In about a month, nearly 15,000 online signatures from men and women of all backgrounds and regions of Saudi Arabia were collected. It was marvellous to see physicians, students, graduates, businesswomen, professors, teachers and residents of cities big and small listed. On the two days leading up to the petition, an estimated 2,500 women sent direct telegrams to the Saudi king’s office imploring him to end the guardianship system. Activist Aziza Al-Yousef mailed the petition to the royal court after being instructed to do so when she tried to deliver it in person, but there has been no response so far.
The mainstream religious lobby was immediately on the defensive. Saudi Arabia’s highest Islamic figure, the grand mufti, denounced the call to abolish guardianship as a crime against Islam. On the other hand, a number of key religious figures supported ending guardianship on the basis that the system does not have a grounding in Islam; a conflicting scenario typical to every public demand to reform women’s rights. State officials repeatedly attribute delays in enforcing gender equality to cultural beliefs.
A few years back, my 10-year-old nephew told me of an Islamic studies teacher in his international school who acted like a clown in front of his class of male pupils to demonstrate how a woman can supposedly behave irrationally in dealing with death to justify the religious opinions banning women from attending burials.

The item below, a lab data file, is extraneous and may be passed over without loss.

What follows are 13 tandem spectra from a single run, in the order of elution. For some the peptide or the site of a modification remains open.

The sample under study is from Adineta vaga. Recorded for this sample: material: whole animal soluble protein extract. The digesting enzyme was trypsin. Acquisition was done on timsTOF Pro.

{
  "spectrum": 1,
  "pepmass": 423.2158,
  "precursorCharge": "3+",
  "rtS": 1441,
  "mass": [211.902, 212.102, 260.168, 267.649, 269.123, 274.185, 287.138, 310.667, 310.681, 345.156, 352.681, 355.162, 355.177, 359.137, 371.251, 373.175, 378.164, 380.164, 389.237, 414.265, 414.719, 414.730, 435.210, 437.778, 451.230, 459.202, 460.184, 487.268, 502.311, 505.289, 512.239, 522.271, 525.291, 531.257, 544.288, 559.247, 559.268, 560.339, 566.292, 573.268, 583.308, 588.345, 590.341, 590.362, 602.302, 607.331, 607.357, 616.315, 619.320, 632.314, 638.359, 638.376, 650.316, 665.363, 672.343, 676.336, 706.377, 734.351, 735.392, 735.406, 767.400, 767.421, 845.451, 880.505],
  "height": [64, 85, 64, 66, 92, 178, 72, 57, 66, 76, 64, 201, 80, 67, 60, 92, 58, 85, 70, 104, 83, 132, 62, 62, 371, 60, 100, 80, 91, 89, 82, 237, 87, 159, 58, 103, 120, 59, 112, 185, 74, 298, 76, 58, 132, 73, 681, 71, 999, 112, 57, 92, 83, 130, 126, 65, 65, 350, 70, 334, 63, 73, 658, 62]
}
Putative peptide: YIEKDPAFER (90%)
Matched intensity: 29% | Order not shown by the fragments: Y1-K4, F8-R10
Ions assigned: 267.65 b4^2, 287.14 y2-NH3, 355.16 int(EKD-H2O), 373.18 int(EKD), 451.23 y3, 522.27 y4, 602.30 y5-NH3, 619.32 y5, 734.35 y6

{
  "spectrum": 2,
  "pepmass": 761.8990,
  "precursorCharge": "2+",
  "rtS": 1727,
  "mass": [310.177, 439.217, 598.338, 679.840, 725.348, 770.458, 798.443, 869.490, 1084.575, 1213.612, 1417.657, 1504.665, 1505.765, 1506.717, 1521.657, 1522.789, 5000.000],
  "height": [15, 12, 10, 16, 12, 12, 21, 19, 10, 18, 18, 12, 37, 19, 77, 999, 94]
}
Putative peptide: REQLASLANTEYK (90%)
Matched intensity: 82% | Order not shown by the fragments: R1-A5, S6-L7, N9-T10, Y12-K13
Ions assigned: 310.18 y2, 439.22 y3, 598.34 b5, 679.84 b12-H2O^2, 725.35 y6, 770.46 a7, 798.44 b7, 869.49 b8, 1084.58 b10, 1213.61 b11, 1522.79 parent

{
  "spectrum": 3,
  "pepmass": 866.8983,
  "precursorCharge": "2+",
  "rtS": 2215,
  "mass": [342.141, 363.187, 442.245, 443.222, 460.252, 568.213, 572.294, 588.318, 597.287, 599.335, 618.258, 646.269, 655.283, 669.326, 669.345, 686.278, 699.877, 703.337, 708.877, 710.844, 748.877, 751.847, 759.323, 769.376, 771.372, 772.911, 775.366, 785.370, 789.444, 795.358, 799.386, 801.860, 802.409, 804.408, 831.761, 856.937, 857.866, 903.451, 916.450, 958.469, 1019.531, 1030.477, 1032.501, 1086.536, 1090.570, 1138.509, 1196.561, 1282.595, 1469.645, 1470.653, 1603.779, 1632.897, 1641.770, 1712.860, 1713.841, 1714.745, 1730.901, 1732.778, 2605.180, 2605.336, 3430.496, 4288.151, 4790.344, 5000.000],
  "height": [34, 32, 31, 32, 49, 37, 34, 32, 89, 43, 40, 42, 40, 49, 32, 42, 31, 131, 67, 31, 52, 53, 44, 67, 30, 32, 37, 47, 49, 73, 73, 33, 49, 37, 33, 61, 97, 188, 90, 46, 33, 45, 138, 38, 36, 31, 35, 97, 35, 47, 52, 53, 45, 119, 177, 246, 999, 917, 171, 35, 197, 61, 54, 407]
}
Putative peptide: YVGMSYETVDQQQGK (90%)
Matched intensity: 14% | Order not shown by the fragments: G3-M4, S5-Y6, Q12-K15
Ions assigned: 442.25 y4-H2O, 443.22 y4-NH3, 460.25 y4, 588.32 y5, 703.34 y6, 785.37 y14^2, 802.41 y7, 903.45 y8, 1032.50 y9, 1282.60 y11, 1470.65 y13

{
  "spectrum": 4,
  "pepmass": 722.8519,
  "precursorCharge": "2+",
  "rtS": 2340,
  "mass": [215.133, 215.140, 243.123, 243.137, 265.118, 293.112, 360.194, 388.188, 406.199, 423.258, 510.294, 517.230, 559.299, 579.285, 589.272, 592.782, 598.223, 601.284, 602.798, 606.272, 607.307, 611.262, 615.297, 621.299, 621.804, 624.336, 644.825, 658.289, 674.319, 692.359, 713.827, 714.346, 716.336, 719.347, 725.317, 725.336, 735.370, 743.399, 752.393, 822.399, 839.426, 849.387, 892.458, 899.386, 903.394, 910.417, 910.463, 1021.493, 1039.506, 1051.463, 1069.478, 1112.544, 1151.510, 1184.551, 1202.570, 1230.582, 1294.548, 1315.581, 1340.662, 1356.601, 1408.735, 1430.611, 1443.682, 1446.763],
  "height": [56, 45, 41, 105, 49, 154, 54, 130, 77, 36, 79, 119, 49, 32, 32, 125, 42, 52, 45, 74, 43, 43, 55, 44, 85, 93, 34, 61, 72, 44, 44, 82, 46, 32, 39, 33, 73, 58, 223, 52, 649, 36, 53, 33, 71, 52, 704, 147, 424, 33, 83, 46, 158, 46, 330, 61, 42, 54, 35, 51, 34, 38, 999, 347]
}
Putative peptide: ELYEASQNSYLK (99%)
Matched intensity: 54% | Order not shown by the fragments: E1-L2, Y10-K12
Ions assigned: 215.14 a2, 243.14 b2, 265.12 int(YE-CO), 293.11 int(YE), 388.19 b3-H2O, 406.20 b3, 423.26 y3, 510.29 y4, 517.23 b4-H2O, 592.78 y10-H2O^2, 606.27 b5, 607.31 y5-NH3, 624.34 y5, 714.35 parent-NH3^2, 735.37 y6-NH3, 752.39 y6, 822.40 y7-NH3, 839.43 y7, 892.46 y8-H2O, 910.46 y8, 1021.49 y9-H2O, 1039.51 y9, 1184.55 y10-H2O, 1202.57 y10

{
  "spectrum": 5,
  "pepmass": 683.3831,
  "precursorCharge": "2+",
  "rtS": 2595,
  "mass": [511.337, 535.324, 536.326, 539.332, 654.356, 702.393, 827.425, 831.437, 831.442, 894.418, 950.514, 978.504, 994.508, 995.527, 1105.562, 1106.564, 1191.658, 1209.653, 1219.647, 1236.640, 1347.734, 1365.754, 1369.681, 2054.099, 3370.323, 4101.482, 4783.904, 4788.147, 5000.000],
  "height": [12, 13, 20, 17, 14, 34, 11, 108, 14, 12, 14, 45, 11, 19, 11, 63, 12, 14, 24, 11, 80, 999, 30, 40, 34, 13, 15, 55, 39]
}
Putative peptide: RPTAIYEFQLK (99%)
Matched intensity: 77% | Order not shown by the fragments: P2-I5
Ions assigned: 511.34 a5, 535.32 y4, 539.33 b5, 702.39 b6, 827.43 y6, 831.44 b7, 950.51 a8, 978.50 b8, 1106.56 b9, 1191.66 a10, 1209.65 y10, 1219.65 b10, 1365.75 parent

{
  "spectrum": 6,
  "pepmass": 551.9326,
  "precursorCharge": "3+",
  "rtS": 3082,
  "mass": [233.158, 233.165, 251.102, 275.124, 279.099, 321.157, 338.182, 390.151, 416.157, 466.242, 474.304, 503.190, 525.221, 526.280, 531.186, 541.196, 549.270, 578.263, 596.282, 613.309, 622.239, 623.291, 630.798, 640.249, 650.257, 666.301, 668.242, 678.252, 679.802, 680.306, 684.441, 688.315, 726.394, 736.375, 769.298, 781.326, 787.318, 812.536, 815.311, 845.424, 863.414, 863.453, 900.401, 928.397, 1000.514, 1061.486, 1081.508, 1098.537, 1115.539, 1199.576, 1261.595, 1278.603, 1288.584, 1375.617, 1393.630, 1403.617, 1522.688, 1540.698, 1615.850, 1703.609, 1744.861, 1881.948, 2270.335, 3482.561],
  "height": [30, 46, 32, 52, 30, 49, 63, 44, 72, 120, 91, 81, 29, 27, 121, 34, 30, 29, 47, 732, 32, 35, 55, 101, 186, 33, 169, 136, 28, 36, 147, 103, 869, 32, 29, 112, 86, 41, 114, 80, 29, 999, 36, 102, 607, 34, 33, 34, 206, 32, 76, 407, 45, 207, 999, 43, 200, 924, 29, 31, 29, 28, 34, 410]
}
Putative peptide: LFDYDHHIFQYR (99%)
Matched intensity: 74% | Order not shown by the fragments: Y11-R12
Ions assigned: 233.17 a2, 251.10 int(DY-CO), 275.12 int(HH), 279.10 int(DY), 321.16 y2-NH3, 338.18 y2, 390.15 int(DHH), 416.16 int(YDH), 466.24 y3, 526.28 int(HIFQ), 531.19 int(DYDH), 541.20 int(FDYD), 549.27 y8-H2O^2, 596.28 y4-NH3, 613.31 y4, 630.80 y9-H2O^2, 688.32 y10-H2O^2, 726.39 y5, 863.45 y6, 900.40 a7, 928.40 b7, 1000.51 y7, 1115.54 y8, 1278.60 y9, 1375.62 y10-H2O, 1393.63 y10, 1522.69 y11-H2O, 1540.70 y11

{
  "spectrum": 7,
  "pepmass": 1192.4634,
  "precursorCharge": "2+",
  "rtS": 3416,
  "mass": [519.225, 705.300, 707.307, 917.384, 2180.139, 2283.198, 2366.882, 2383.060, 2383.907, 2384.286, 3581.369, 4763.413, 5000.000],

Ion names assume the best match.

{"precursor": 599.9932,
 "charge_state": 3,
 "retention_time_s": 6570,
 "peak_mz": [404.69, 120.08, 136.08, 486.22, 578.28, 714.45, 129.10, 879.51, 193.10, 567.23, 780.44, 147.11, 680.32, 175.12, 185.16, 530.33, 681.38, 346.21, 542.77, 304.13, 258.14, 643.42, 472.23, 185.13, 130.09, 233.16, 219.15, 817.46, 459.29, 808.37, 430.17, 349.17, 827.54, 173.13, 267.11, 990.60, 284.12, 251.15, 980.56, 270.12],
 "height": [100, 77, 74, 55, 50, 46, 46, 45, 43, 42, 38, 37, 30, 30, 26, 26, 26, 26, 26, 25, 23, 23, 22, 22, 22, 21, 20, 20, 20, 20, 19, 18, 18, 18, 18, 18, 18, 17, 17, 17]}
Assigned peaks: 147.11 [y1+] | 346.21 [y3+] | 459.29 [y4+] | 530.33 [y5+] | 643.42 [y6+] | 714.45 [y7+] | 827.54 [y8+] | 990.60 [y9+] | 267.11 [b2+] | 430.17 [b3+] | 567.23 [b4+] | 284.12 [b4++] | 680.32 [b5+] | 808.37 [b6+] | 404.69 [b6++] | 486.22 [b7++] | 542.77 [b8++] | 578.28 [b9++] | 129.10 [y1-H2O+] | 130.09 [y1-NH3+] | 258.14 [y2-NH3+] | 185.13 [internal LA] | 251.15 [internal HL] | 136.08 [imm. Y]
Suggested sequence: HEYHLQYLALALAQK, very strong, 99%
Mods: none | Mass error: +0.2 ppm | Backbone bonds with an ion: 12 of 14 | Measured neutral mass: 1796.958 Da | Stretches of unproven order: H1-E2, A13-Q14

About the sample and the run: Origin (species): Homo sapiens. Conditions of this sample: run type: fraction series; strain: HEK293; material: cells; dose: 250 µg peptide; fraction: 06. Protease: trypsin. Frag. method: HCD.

Similar, more subtle, messages in Saudi Arabia’s all male-dominated spheres are rarely challenged by intimidated youth, including my loving nephew, for fear of pressure from peers or authority figures.
The political will that created those norms and fostered this culture would require more than wishful thinking or simply waiting for society-wide acceptance. The royal decrees that allowed women to sit on Saudi’s royal advisory council and the municipality passed without significant societal resistance; this method could be called upon again to abolish the guardianship system that causes so much harm to Saudi women.
Pakistan Closes ‘Honour Killing’ Loophole after Qandeel Baloch Case
Oct 7, 2016
ISLAMABAD, Pakistan—Pakistan’s parliament Thursday passed legislation that attempts to close a loophole that has allowed perpetrators of so-called honor killings to go free.
The bill, passed in a joint sitting of both houses, came nearly three months after the murder of a Pakistani internet celebrity. Qandeel Baloch, whose real name was Fauzia Azeem, was allegedly strangled to death by her brother, who accused her of bringing dishonor to the family.
Such killings claimed the lives of over 1,000 women in the country in 2015, according to the Human Rights Commission of Pakistan, an independent organization that tracks such cases. Activists say many more cases go unreported. Victims of honor killings are usually women who disobey their families in matters of love and marriage, with the perpetrators claiming to uphold customs or Islam.
Islamic provisions in Pakistani law allow a victim’s family to forgive the perpetrator of a crime. That provision was regularly exploited in cases of honor killing, where a close relative of the victim is usually the killer, activists say, and the family is often pressured into forgiving him.